After being brought forward to August in 2020 due to the corona measures, the Lombardy Tour was able to fulfill its traditional function again this year as the last autumn highlight in the men’s cycling calendar. Something historic happened when Tadej Pogacar (UAE Team Emirates) effortlessly prevailed in Bergamo in a two-man sprint against the 27-year-old local hero Fausto Masnada (Deceuninck-Quick-Step), who had exhausted his strength to break away Slovenes in a daring descent to 35 kilometers from the finish to unlock.
Before Pogacar, only two riders had succeeded in winning more than one of the five “monuments”, the most prestigious one-day races, in the same year, in addition to the Tour de France. Before winning the 115th edition of Il Lombardia last Saturday, Pogacar had already been successful in April at the 107th edition of Liège – Bastogne – Liège and in July defended the yellow jersey (first won last year). At the age of just 23, he caught up with two of its greatest legends in the annals of this tradition-loving sport: in 1949 the combination of at least two monuments won plus a tour victory was achieved by the Italian Fausto Coppi and in 1969, 1971 and 1972 by the incomparable Eddy Merckx.
The opinionated Belgian was promptly quoted as stating that Pogacar was the first driver to really deserve the honorary title of “the new Merckx”, which is often and rashly awarded. Regardless of this, it is definitely clear that the Slovenian is a talent of the century. With aggressiveness and a sure tactical instinct, he made his contribution to ensuring that the end of the racing season offered a lot more excitement and variety than usual.
Since Pogacar was again victorious in the 108th edition of the Tour de France without having the strongest team, the competition will hopefully say goodbye to the idea of winning three-week Grand Tours with a so-called mountain train. These tiring tactics, with which Team Sky and Ineos Grenadiers had dominated the Tour of France in the last decade, built on keeping the pace consistently high even on mountain climbs and nipping any enemy attacks in the bud through superior team strength. In this respect, it is interesting how Ineos will position itself in the future. Reports were denied that the 2019 tour winner and winner of this year’s Giro d’Italia, the 24-year-old Colombian Egan Bernal, wanted to withdraw from his current contract. The 2018 tour winner, Geraint Thomas from Welsh, could leave the team at the turn of the year, the 35-year-old is still without a new contract. UAE Team Emirates will significantly improve its Grand Tour squad with the addition of 23-year-old Portuguese João Almeida (fourth and sixth in the last Giro events) as well as New Zealander George Bennett and Catalan Marc Soler.
In one-day races, the tactical corset has never been so tightly laced as it is in the big tours. But no team had taken advantage of the current tendency towards earlier and earlier attacks – and risky counter-attacks – with such callousness as the French national team at the World Cup in Flanders on September 26th. When the colleagues of last year’s world champion Julian Alaphilippe put the first needle pricks almost 200 kilometers from the finish, it caused a shake of the head. But repeated attacks soon had the effect of luring the highly-favored Belgians Remco Evenepoel, the second man in the team hierarchy, out of the reserve. By obviously ignoring the previously agreed tactics, the 21-year-old caused such a wonderful mess that his colleagues could never regain control of the race. Meanwhile, the designated Belgian captain Wout van Aert had to fear for a long time that his team-internal rival would drive on his own account. He lacked strength and nerves when Alaphilippe accelerated repeatedly in the last quarter of the 268-kilometer race until the 29-year-old was finally able to break away on his own and, surprisingly, repeat his previous year’s success.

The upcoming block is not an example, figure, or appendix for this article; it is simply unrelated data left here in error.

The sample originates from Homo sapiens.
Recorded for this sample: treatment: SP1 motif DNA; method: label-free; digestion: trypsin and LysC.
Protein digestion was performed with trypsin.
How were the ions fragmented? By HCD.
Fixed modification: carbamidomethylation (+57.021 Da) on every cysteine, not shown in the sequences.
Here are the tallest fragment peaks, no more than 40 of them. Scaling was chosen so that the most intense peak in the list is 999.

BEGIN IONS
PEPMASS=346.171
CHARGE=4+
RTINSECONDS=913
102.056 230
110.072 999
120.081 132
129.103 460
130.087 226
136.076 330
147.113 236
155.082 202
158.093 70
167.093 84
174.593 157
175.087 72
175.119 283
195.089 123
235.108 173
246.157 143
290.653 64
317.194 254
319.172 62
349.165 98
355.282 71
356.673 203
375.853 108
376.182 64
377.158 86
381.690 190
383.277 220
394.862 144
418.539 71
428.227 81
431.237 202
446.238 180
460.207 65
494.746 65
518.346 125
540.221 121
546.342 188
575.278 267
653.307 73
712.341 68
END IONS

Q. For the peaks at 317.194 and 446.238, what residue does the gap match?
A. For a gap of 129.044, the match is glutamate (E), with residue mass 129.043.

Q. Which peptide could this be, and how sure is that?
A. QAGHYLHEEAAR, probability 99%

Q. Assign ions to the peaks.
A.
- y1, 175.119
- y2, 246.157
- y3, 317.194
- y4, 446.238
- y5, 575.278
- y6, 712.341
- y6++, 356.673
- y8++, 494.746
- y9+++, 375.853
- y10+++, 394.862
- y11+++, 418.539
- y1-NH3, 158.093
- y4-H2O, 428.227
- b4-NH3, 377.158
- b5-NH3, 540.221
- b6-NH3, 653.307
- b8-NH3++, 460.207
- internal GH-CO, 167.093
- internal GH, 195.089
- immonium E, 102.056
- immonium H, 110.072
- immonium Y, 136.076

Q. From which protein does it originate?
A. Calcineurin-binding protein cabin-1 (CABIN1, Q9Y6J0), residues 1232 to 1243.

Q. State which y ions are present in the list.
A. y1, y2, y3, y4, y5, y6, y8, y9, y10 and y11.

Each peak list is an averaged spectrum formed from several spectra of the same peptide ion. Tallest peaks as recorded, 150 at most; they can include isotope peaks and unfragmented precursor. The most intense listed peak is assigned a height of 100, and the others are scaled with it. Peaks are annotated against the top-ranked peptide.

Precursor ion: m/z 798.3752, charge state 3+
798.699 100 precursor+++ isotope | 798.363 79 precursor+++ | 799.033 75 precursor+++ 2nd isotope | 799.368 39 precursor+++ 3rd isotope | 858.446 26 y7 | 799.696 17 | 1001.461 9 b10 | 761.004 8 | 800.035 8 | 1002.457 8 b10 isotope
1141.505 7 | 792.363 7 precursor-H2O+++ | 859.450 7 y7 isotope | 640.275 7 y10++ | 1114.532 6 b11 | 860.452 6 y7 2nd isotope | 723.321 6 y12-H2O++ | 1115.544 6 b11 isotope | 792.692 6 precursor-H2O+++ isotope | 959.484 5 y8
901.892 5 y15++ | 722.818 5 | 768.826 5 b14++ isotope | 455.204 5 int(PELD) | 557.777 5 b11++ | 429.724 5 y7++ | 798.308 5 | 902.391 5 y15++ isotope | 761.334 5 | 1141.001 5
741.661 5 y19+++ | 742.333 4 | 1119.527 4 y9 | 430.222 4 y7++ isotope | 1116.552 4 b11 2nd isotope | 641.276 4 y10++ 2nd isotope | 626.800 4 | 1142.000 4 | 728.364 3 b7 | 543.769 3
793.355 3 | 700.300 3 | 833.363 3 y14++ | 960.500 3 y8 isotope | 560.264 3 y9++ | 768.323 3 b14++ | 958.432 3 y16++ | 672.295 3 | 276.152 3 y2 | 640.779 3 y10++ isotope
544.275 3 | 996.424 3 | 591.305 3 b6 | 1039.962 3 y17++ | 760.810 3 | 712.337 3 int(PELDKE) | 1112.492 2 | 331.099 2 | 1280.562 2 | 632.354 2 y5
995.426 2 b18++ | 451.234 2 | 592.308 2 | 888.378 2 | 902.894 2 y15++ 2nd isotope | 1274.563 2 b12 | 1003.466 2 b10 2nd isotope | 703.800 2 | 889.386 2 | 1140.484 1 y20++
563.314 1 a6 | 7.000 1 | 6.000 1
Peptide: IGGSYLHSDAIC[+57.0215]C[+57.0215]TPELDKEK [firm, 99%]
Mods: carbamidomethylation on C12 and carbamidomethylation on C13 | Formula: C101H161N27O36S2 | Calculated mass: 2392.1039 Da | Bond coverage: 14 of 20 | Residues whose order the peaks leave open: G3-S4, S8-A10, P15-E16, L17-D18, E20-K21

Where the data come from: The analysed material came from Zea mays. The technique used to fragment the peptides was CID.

One week after this breathtaking race, which aptly demonstrated that in this alleged individual sport, victories are only possible as a team performance, the 118th edition of Paris-Roubaix, which was postponed in April, was made up for. After an epic mud battle, the 31-year-old Italian Sonny Colbrelli (Bahrain Victorious) out of a group of three was able to prevail against the Dutch favorite Mathieu Van der Poel (Alpecin-Fenix), to whom the little-known 22-year-old Belgian Florian Vermeersch (Lotto Soudal), in turn, completely surprisingly second place snatched from under his nose.
In contrast to the previous year, at least the most traditional races could all be held in 2021. Apart from the Olympics and the UAE Tour, practically all racing outside of Europe was canceled. The trend is continuing for the time being: the two Australian races, which usually mark the start of the world’s highest racing category, the World Tour, have not even been included in the 2022 racing calendar. Even though the award of the 2025 World Cup to Rwanda was recently announced, the question arises as to the future of globalization efforts, which should serve to open up new markets and sponsor sources for the chronically financially weak cycling sport. In addition, the only African World Tour team Qhubeka Next Hash is currently worried about its license due to a lack of liquidity. At the weekend, Delko, a French team from the world’s second highest Pro Continental Division, had to shut down its operations literally overnight.